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-For Immediate Release-

Canadian Library Association Releases Proposed Technical Amendments to Bill C-11

Legislation which does not include the right to bypass digital locks for non-infringing purposes is fundamentally flawed

(Ottawa, February 16, 2012) – The Canadian Library Association (CLA) is releasing its proposed technical amendments to Bill C-11, An Act to Amend the Copyright Act. The bill recently passed at second reading and will now receive further scrutiny by the Legislative Committee on Bill C-11.

Librarians across the country continue to hear that copyright laws must reflect the public interest. Over 21 million library users are seriously concerned about the shape of Canadian copyright legislation.

"CLA applauds significant improvements to Canada’s copyright regime contained in the bill," said Karen Adams, CLA President. "However, changes are required to ensure the legislation ultimately succeeds in its objectives of being both balanced and technologically neutral. Our overriding concern remains the unnecessarily proscriptive protections for digital locks, which dramatically limit the additions and reduce the impact of the exceptions to fair dealing."

As Bill C-11 moves into this critical round of debate around the Committee table, CLA proposes that technical amendments be made in the following sections:

  1. Section 30.1 (1) – the proposed amendment would clarify that multiple alternative formats of materials can be made by libraries, archives and museums for preservation purposes.

  2. Section 32.01 – the proposed amendment would permit the cross border movement of an alternative format "without the authorization of the rightholder" and with no requirement for royalty payment or reporting to "an authority".

  3. Section 41 – the proposed amendment to the definition of "circumvent" will ensure Canadians’ ability to invoke their full rights as information users by allowing them to bypass digital locks for non-infringing purposes.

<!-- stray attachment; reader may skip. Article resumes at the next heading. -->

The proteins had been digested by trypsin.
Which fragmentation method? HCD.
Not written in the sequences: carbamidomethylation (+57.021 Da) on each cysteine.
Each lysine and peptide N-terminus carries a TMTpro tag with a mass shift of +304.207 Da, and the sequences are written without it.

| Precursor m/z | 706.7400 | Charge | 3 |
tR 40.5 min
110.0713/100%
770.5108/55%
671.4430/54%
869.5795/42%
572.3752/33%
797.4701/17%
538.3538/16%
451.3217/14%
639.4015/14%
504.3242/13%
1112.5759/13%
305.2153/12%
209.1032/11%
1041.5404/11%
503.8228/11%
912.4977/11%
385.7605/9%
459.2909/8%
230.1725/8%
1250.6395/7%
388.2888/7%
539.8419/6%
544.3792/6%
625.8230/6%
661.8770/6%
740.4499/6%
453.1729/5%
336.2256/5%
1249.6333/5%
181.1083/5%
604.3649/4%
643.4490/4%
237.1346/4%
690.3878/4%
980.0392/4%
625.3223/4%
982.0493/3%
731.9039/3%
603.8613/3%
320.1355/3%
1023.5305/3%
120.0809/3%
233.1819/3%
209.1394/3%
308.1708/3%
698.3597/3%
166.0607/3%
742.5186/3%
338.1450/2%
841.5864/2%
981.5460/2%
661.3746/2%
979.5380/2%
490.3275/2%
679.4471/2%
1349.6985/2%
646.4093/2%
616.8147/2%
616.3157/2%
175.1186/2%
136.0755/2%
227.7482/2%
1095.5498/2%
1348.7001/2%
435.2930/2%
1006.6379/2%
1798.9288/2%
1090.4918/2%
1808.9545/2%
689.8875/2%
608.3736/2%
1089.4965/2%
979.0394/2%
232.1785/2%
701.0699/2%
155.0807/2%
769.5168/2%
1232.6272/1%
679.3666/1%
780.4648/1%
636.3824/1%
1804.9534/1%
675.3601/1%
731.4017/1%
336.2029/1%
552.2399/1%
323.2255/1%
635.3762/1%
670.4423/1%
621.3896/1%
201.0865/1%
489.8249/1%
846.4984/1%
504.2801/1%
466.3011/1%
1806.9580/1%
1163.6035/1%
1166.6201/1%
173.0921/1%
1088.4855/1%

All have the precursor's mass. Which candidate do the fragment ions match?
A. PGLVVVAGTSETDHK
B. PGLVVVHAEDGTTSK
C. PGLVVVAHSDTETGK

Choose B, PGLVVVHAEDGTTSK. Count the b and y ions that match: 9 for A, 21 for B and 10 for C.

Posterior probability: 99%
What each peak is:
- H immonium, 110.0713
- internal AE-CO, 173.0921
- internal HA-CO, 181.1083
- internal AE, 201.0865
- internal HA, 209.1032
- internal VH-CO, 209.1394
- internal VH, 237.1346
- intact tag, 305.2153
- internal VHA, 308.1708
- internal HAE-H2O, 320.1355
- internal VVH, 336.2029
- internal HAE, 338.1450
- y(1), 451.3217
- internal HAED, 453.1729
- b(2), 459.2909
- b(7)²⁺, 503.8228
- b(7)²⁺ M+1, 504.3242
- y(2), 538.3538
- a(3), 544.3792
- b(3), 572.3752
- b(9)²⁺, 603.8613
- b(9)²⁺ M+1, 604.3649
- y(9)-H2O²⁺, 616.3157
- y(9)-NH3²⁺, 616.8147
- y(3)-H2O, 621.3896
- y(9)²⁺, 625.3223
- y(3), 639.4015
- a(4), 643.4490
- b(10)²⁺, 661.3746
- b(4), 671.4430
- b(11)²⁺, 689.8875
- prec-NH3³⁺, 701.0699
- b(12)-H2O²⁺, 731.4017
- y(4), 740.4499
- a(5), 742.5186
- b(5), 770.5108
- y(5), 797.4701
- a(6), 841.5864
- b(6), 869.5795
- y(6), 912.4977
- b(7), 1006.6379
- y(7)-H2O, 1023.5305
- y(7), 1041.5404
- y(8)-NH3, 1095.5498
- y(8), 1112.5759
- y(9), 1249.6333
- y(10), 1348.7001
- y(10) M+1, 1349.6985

"Legislation which does not include the right to bypass digital locks for non-infringing purposes is fundamentally flawed," said Adams. "If digital locks trump access for legitimate purposes, Canada’s libraries will have difficulty in fulfilling their mandates and Canadians will lose access to some information that is currently available."

Canadian libraries are the public interest. They play a vital role in providing Canadians access to all forms of material. This access to information is integral to ensuring that Canadians are regular contributors to the economic, social and cultural well-being of their communities.

CLA has shared these proposed amendments with the Honourable James Moore, Minister of Canadian Heritage and Official Languages, the Honourable Christian Paradis, Minister of Industry, as well as all members of the Legislative Committee on Bill C-11.

"CLA appreciates the consideration of the Legislative Committee members and all Members of Parliament of these proposed technical amendments," concluded Adams. "We remain committed to working together with government to develop fair and balanced copyright legislation that is in the public interest."

To access the full document, CLA Proposed Technical Amendments to Bill C-11, please visit:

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The Canadian Library Association/Association canadienne des bibliothèques (CLA) is Canada’s largest national and broad-based library association, representing the interests of public, academic, school and special libraries, individuals who work in libraries, and all those concerned about enhancing the quality of life of Canadians through information and literacy.

For more information or to schedule an interview, please contact:

Alana Fontaine
Tel.: (613) 233-8906
Cell: (613) 299-4017
cla@impactcanada.com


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